1700, Arena da Baixada
Australia v Spain
While only pride is at stake for both sides, the furious Spanish public will demand the holders bow out with three points. Without a goal from open play after two matches, Vincente Del Bosque looks set to ring the changes. Australia, for their part, will be without star man Tim Cahill after he picked up two yellow cards in his all-action displays.
Will the Spanish be outflanked once more?
If Australia, who put in fine performances despite being beaten by both Chile and Netherlands, are to claim the scalp of the current world champions, they will need to exploit the wings. Australia scored 56% of their qualifying goals from the flanks and their consolation against Chile arrived from a right-wing cross.
Late pain for Spain?
It is hard to believe given their leaky defence in the last two weeks, but Spain conceded just three times on the road to Brazil and all arrived during the final 15 minutes of qualifying matches. That statistic will given the Australians hope they can head back home with a smile on their faces. They often left it late during qualification; 52% of their goals arrived during the final 15 minutes of games.
Up close and personal
Both of these teams have preferred to get the ball as close to the goal as possible before letting fly, with only Chile taking a greater share of shots from inside the six-yard box than these two at the tournament so far. Spain have suffered more challenges than any side at the tournament so far and have only kept hold of the ball in 5% of these, so the more spirited Aussies look likely to impose themselves at close quarters here.
With Spain almost certain to give some of the younger talent in their ranks a chance to prove their worth in the dead rubber, it is hard to predict how this encounter will pan out. Given the low expectations surrounding their young, transitional squad, Australia will leave Brazil with their heads held high regardless of the outcome here.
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Netherlands v Chile
1700, Arena Corinthians
Netherlands and Chile could only have dreamt that qualification out of Group B would be secured ahead of their meeting in Sao Paulo - but having seen off Spain and Australia this clash has now become the battle to avoid Brazil.
Both sides know victory would mean they would tackle Mexico or Croatia in the round of 16 instead of a showdown with the tournament hosts.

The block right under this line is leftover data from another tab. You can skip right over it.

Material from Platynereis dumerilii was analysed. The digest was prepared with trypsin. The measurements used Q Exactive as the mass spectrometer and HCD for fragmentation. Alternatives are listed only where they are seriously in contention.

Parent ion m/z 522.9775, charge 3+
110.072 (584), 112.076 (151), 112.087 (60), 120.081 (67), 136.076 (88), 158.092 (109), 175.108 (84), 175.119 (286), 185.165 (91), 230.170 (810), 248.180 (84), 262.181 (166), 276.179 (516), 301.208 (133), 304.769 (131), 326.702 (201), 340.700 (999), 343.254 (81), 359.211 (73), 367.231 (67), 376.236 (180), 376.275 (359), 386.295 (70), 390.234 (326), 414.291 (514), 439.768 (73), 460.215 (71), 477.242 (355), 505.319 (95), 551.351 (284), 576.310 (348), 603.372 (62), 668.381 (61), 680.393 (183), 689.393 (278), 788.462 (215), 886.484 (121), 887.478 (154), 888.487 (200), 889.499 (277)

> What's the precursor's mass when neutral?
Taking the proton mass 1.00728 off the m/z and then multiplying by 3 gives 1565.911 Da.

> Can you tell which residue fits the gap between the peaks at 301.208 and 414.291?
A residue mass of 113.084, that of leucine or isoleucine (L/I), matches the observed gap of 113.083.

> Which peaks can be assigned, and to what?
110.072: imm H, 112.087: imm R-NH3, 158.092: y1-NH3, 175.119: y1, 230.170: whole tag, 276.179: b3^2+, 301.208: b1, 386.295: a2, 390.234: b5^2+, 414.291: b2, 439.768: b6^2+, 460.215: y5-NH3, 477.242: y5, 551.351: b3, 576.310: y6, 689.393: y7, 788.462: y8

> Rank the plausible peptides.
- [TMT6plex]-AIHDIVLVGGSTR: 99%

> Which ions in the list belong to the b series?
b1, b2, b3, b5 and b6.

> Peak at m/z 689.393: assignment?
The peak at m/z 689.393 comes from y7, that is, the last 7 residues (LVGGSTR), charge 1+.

While Arturo Vidal, Stefan de Vrij, Eugenio Mena and Jonathan de Guzman are likely to be given the evening off having picked up a booking earlier in the group stage, both sides will be determined to make it three wins from three.
Chile may require Dutch courage
If Netherlands strike first it could leave Chile with an uphill task. The Dutch may have needed to take the lead on two occasions to eventually see off the plucky Australian resistance last week but it is extremely rare that they throw away points.
Louis van Gaal's men took 93% of possible points from winning positions during qualifying and continued that fine record against Spain and Australia. That form will not make easy reading for a Chile side that failed to take any of their points having fallen behind en route to Brazil.
With Netherlands's relentless attack having rattled in eight goals in 180 minutes during the tournament so far and Chile catching the eye of the world with their attacking flair and pace - this game has goals written all over it even without the involvement of the suspended Robin van Persie. Chile may have kept a clean sheet against the misfiring Spaniards but that was a rarity for them having done so in just 31% of qualifying clashes - while Netherlands scored in every single one.
This encounter pits two of the most clinical attacks in Brazil against each other, so it would be a surprise if it were to bring down the impressive average number of goals per game we've enjoyed so far. While it's taken an average of a little more than eight shots to produce a goal at this tournament, these two sides have needed less than half that to bag each of theirs. Chile have scored with every three shots and Netherlands with every 3.3 on average, and while the latter may not be sustainable without Van Persie, the Dutch have plenty of other goalscorers in their ranks.
A bonus match for both sides but the clear incentive of an easier draw in the next round means both will be trying to win. Given their superior goal difference, it is possible Netherlands will be content with a draw, and they may even catch out an already-expansive Chile as they go for broke. Neither will want to lose the momentum built up during their opening two matches, so there is still enough at stake here to make this an enjoyable contest.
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